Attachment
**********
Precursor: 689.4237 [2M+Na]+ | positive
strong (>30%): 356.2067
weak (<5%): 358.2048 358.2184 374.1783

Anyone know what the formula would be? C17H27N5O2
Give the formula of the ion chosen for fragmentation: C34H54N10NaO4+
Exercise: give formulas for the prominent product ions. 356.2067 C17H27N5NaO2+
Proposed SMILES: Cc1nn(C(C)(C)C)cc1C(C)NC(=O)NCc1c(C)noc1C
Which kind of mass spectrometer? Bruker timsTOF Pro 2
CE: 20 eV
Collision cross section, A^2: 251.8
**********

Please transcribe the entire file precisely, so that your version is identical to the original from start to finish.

Precursor: 689.4237 [2M+Na]+ | positive
strong (>30%): 356.2067
weak (<5%): 358.2048 358.2184 374.1783

Anyone know what the formula would be? C17H27N5O2
Give the formula of the ion chosen for fragmentation: C34H54N10NaO4+
Exercise: give formulas for the prominent product ions. 356.2067 C17H27N5NaO2+
Proposed SMILES: Cc1nn(C(C)(C)C)cc1C(C)NC(=O)NCc1c(C)noc1C
Which kind of mass spectrometer? Bruker timsTOF Pro 2
CE: 20 eV
Collision cross section, A^2: 251.8